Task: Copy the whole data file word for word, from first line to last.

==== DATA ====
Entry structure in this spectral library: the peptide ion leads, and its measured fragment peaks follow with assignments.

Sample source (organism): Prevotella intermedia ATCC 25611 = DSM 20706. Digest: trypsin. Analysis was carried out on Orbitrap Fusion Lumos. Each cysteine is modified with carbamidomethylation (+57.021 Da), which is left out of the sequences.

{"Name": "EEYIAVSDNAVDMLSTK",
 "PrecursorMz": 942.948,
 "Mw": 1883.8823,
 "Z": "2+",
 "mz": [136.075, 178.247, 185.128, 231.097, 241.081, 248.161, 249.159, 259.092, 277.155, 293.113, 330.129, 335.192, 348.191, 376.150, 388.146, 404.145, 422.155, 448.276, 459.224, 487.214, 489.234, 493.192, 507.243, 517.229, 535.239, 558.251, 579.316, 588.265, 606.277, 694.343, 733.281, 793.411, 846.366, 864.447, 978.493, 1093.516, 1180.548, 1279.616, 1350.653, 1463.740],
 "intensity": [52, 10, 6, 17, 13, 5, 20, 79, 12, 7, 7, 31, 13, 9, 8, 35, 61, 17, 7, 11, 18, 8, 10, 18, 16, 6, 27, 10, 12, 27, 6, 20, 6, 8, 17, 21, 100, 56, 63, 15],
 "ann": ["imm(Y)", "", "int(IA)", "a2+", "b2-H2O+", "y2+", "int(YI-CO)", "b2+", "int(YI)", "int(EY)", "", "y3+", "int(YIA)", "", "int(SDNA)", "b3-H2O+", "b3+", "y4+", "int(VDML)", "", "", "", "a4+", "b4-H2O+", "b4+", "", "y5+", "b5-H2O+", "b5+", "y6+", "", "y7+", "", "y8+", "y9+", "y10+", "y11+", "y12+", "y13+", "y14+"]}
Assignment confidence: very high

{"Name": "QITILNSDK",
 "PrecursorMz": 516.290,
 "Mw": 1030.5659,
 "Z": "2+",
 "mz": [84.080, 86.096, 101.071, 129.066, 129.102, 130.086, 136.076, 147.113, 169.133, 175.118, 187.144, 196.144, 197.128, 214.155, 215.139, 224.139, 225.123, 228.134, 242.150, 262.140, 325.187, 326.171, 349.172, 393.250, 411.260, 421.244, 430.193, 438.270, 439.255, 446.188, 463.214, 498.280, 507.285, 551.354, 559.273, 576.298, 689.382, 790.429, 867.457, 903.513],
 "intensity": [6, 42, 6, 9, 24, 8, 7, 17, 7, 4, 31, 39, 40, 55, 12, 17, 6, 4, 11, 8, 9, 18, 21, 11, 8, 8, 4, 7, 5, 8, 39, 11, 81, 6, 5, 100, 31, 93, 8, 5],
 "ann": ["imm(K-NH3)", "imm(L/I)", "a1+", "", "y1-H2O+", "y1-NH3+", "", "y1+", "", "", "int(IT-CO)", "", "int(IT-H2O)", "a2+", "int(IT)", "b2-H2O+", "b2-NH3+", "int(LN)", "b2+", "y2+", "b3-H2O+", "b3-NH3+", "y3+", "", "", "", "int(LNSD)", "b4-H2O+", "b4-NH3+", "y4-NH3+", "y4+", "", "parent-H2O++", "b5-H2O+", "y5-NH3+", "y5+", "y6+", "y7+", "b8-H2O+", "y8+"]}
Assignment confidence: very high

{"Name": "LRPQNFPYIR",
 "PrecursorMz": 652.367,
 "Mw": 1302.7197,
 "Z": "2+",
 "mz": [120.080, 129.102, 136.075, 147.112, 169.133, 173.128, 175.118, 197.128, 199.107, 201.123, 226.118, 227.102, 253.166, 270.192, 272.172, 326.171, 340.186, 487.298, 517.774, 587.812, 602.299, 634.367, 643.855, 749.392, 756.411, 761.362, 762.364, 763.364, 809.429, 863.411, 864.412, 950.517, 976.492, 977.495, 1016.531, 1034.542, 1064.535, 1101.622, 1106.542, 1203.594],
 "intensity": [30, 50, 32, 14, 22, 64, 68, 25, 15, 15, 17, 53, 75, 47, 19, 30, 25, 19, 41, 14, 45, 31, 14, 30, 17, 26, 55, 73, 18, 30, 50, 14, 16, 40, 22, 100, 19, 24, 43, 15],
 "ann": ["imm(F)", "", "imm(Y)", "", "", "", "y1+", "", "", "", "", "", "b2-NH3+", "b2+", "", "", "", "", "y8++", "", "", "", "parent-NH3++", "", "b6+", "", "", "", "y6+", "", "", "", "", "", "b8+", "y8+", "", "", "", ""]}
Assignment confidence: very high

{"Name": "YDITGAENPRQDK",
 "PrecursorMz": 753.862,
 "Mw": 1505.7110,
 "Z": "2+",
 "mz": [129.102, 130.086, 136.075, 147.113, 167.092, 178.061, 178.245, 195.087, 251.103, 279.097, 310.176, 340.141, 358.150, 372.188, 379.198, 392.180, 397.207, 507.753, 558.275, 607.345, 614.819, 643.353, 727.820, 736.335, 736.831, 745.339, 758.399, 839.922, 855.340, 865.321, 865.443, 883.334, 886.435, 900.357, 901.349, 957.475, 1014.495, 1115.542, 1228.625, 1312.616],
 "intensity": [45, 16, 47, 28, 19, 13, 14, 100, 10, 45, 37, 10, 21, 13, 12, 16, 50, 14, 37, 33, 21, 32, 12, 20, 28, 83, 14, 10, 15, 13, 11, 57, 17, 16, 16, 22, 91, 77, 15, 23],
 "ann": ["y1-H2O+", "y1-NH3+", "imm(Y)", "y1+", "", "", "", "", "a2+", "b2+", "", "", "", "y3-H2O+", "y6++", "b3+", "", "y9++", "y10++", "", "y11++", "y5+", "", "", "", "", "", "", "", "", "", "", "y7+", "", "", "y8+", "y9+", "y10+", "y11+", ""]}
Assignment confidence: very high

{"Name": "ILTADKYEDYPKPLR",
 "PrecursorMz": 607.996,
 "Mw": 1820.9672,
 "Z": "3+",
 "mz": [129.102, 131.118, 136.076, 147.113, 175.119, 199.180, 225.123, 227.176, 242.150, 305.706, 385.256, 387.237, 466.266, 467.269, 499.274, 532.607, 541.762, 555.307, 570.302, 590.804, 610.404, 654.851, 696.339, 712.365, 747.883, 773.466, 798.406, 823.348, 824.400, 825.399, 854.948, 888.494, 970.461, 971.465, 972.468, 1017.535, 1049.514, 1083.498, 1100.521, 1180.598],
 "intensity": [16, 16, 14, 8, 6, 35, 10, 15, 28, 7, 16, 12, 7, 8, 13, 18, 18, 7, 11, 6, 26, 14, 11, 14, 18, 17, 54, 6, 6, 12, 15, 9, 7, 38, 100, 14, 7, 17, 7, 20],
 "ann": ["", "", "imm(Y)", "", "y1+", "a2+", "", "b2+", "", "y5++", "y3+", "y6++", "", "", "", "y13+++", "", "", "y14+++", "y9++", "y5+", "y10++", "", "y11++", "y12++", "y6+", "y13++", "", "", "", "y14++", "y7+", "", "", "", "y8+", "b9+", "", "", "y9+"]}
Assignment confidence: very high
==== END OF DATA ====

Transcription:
Entry structure in this spectral library: the peptide ion leads, and its measured fragment peaks follow with assignments.

Sample source (organism): Prevotella intermedia ATCC 25611 = DSM 20706. Digest: trypsin. Analysis was carried out on Orbitrap Fusion Lumos. Each cysteine is modified with carbamidomethylation (+57.021 Da), which is left out of the sequences.

{"Name": "EEYIAVSDNAVDMLSTK",
 "PrecursorMz": 942.948,
 "Mw": 1883.8823,
 "Z": "2+",
 "mz": [136.075, 178.247, 185.128, 231.097, 241.081, 248.161, 249.159, 259.092, 277.155, 293.113, 330.129, 335.192, 348.191, 376.150, 388.146, 404.145, 422.155, 448.276, 459.224, 487.214, 489.234, 493.192, 507.243, 517.229, 535.239, 558.251, 579.316, 588.265, 606.277, 694.343, 733.281, 793.411, 846.366, 864.447, 978.493, 1093.516, 1180.548, 1279.616, 1350.653, 1463.740],
 "intensity": [52, 10, 6, 17, 13, 5, 20, 79, 12, 7, 7, 31, 13, 9, 8, 35, 61, 17, 7, 11, 18, 8, 10, 18, 16, 6, 27, 10, 12, 27, 6, 20, 6, 8, 17, 21, 100, 56, 63, 15],
 "ann": ["imm(Y)", "", "int(IA)", "a2+", "b2-H2O+", "y2+", "int(YI-CO)", "b2+", "int(YI)", "int(EY)", "", "y3+", "int(YIA)", "", "int(SDNA)", "b3-H2O+", "b3+", "y4+", "int(VDML)", "", "", "", "a4+", "b4-H2O+", "b4+", "", "y5+", "b5-H2O+", "b5+", "y6+", "", "y7+", "", "y8+", "y9+", "y10+", "y11+", "y12+", "y13+", "y14+"]}
Assignment confidence: very high

{"Name": "QITILNSDK",
 "PrecursorMz": 516.290,
 "Mw": 1030.5659,
 "Z": "2+",
 "mz": [84.080, 86.096, 101.071, 129.066, 129.102, 130.086, 136.076, 147.113, 169.133, 175.118, 187.144, 196.144, 197.128, 214.155, 215.139, 224.139, 225.123, 228.134, 242.150, 262.140, 325.187, 326.171, 349.172, 393.250, 411.260, 421.244, 430.193, 438.270, 439.255, 446.188, 463.214, 498.280, 507.285, 551.354, 559.273, 576.298, 689.382, 790.429, 867.457, 903.513],
 "intensity": [6, 42, 6, 9, 24, 8, 7, 17, 7, 4, 31, 39, 40, 55, 12, 17, 6, 4, 11, 8, 9, 18, 21, 11, 8, 8, 4, 7, 5, 8, 39, 11, 81, 6, 5, 100, 31, 93, 8, 5],
 "ann": ["imm(K-NH3)", "imm(L/I)", "a1+", "", "y1-H2O+", "y1-NH3+", "", "y1+", "", "", "int(IT-CO)", "", "int(IT-H2O)", "a2+", "int(IT)", "b2-H2O+", "b2-NH3+", "int(LN)", "b2+", "y2+", "b3-H2O+", "b3-NH3+", "y3+", "", "", "", "int(LNSD)", "b4-H2O+", "b4-NH3+", "y4-NH3+", "y4+", "", "parent-H2O++", "b5-H2O+", "y5-NH3+", "y5+", "y6+", "y7+", "b8-H2O+", "y8+"]}
Assignment confidence: very high

{"Name": "LRPQNFPYIR",
 "PrecursorMz": 652.367,
 "Mw": 1302.7197,
 "Z": "2+",
 "mz": [120.080, 129.102, 136.075, 147.112, 169.133, 173.128, 175.118, 197.128, 199.107, 201.123, 226.118, 227.102, 253.166, 270.192, 272.172, 326.171, 340.186, 487.298, 517.774, 587.812, 602.299, 634.367, 643.855, 749.392, 756.411, 761.362, 762.364, 763.364, 809.429, 863.411, 864.412, 950.517, 976.492, 977.495, 1016.531, 1034.542, 1064.535, 1101.622, 1106.542, 1203.594],
 "intensity": [30, 50, 32, 14, 22, 64, 68, 25, 15, 15, 17, 53, 75, 47, 19, 30, 25, 19, 41, 14, 45, 31, 14, 30, 17, 26, 55, 73, 18, 30, 50, 14, 16, 40, 22, 100, 19, 24, 43, 15],
 "ann": ["imm(F)", "", "imm(Y)", "", "", "", "y1+", "", "", "", "", "", "b2-NH3+", "b2+", "", "", "", "", "y8++", "", "", "", "parent-NH3++", "", "b6+", "", "", "", "y6+", "", "", "", "", "", "b8+", "y8+", "", "", "", ""]}
Assignment confidence: very high

{"Name": "YDITGAENPRQDK",
 "PrecursorMz": 753.862,
 "Mw": 1505.7110,
 "Z": "2+",
 "mz": [129.102, 130.086, 136.075, 147.113, 167.092, 178.061, 178.245, 195.087, 251.103, 279.097, 310.176, 340.141, 358.150, 372.188, 379.198, 392.180, 397.207, 507.753, 558.275, 607.345, 614.819, 643.353, 727.820, 736.335, 736.831, 745.339, 758.399, 839.922, 855.340, 865.321, 865.443, 883.334, 886.435, 900.357, 901.349, 957.475, 1014.495, 1115.542, 1228.625, 1312.616],
 "intensity": [45, 16, 47, 28, 19, 13, 14, 100, 10, 45, 37, 10, 21, 13, 12, 16, 50, 14, 37, 33, 21, 32, 12, 20, 28, 83, 14, 10, 15, 13, 11, 57, 17, 16, 16, 22, 91, 77, 15, 23],
 "ann": ["y1-H2O+", "y1-NH3+", "imm(Y)", "y1+", "", "", "", "", "a2+", "b2+", "", "", "", "y3-H2O+", "y6++", "b3+", "", "y9++", "y10++", "", "y11++", "y5+", "", "", "", "", "", "", "", "", "", "", "y7+", "", "", "y8+", "y9+", "y10+", "y11+", ""]}
Assignment confidence: very high

{"Name": "ILTADKYEDYPKPLR",
 "PrecursorMz": 607.996,
 "Mw": 1820.9672,
 "Z": "3+",
 "mz": [129.102, 131.118, 136.076, 147.113, 175.119, 199.180, 225.123, 227.176, 242.150, 305.706, 385.256, 387.237, 466.266, 467.269, 499.274, 532.607, 541.762, 555.307, 570.302, 590.804, 610.404, 654.851, 696.339, 712.365, 747.883, 773.466, 798.406, 823.348, 824.400, 825.399, 854.948, 888.494, 970.461, 971.465, 972.468, 1017.535, 1049.514, 1083.498, 1100.521, 1180.598],
 "intensity": [16, 16, 14, 8, 6, 35, 10, 15, 28, 7, 16, 12, 7, 8, 13, 18, 18, 7, 11, 6, 26, 14, 11, 14, 18, 17, 54, 6, 6, 12, 15, 9, 7, 38, 100, 14, 7, 17, 7, 20],
 "ann": ["", "", "imm(Y)", "", "y1+", "a2+", "", "b2+", "", "y5++", "y3+", "y6++", "", "", "", "y13+++", "", "", "y14+++", "y9++", "y5+", "y10++", "", "y11++", "y12++", "y6+", "y13++", "", "", "", "y14++", "y7+", "", "", "", "y8+", "b9+", "", "", "y9+"]}
Assignment confidence: very high